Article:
Undocumented immigrant living in Shreveport for 15 years opens u - KPLC 7 News, Lake Charles, Louisiana

Undocumented immigrant living in Shreveport for 15 years opens up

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SHREVEPORT, LA (KSLA) -

 For one undocumented immigrant living in Shreveport, his journey and road to success was paved with hardships and fear.

KSLA News 12 reporter Olivia Vidal sat down with "George" who crossed the Mexican border into the United States illegally 15 years ago.

"We walked for about a week and then we got to Dallas," George said.

George said he and about five other Mexicans paid a coyote $1,000 to help them cross into the United States. A coyote is someone who knows the roads and "smuggles" people into the United States. 

"You have to know somebody who knows the road, you know, who can lead you," he said.

"On my case, we crossed the river, swim, and then we were just walking. It was nothing special. Just walking and walking through the woods you know," George said.

Someone on the U.S. side in connection with the coyote picked up the men and they went on to Dallas. George eventually made his way to Shreveport, La. where he's lived for the past 15 years.

George currently owns a business and said he has a tax I.D. number so he can run the business and pay his taxes. He has a checking and savings account. 

George said he was able to do this without showing a social security card-- something he doesn't have as an undocumented immigrant.

But he would like to be a legal citizen of the states one day.

"I tried. I mean, like in 2001 I did an application. It didn't work the way we were doing it. I didn't know the right way to do it. And then I tried two more times, but on my situation it's kind of hard," he said.

George said he doesn't have health insurance. If he has any medical needs, he pays for them out of pocket.

For George, he came to the United States for the thrill of adventure. He thought he would be in the country for one year, but 15 years later he's still in the states and hasn't looked back, even though his parents and brother are still living in Mexico.

"I haven't seen my parents since I left Mexico," George said. He was only 25 years old when he left.

"Right now, it's tough. It's tough to come back, so I really wouldn't go back to Mexico," he said about the option of going back to visit his parents.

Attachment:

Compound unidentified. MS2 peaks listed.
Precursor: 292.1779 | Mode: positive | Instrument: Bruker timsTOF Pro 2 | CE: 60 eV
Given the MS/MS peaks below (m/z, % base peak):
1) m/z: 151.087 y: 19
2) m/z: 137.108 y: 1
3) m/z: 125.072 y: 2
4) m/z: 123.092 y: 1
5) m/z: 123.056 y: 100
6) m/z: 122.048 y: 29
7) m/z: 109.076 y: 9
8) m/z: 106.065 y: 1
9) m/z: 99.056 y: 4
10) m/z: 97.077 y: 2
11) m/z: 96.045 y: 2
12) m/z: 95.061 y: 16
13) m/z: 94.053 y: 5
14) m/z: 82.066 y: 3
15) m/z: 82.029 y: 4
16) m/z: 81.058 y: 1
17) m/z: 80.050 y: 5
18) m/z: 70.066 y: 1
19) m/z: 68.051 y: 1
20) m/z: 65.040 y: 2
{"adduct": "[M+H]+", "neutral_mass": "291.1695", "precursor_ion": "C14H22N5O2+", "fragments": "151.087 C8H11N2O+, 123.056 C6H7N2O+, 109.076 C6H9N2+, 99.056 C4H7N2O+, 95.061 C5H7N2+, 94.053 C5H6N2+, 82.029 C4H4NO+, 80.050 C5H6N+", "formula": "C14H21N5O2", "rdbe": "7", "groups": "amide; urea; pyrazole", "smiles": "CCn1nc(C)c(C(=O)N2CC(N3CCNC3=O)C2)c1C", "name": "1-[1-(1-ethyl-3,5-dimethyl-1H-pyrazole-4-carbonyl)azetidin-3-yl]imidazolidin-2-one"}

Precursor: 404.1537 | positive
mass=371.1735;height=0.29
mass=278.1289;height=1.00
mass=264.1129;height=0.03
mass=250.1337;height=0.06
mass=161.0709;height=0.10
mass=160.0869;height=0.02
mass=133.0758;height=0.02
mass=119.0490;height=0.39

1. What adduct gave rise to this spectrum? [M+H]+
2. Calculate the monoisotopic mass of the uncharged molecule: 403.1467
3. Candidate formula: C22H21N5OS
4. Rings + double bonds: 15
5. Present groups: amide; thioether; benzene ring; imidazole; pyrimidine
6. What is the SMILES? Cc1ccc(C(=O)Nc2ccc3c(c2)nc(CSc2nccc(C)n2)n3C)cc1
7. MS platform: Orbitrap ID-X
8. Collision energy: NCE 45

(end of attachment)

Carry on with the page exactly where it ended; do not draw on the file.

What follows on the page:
As for his time here in Shreveport and the United States, he said people have been kind to him and business has been great. After 15 years of living in the states, he's come to understand how people in the U.S. feel about immigrants living in the country illegally.

"I love this country and I do respect its laws, you know. And I think when we come here illegally, I think it's not right. So if the government decides to apply a law, I mean you have to respect it. If I ever had to go back to Mexico because they send me back to Mexico, I have to do it. I think the government has to do what it has to do," George said.

"I think we are beneficial to this country. I don't think we take a job from somebody. I think we create jobs. I think we help this country to be more productive or more efficient. I love this country," he said. "I think we are contributing to that. Like here I don't think I am stealing work from anybody. I think I'm helping. Helping each other."

All of George's employees are legal citizens of the United States.

George said he wants other immigrants to understand the importance of respect. 

"We have to do our best being here. We have to do our best, of course working, but this is very important--behaving in this country. You know? We have to respect the law. We have to respect the people," George said. "We don't have a way to make a good living in our countries and we find it here. So we have to appreciate that. We have to appreciate that with work."

He said he wants U.S. citizens to know that those coming into the country are looking for work and looking "for the right to live."

"I would like to tell them that we want to be accepted and it don't matter the way we are," he said. "I always tell my people we feel so happy to be neighbors and I love it."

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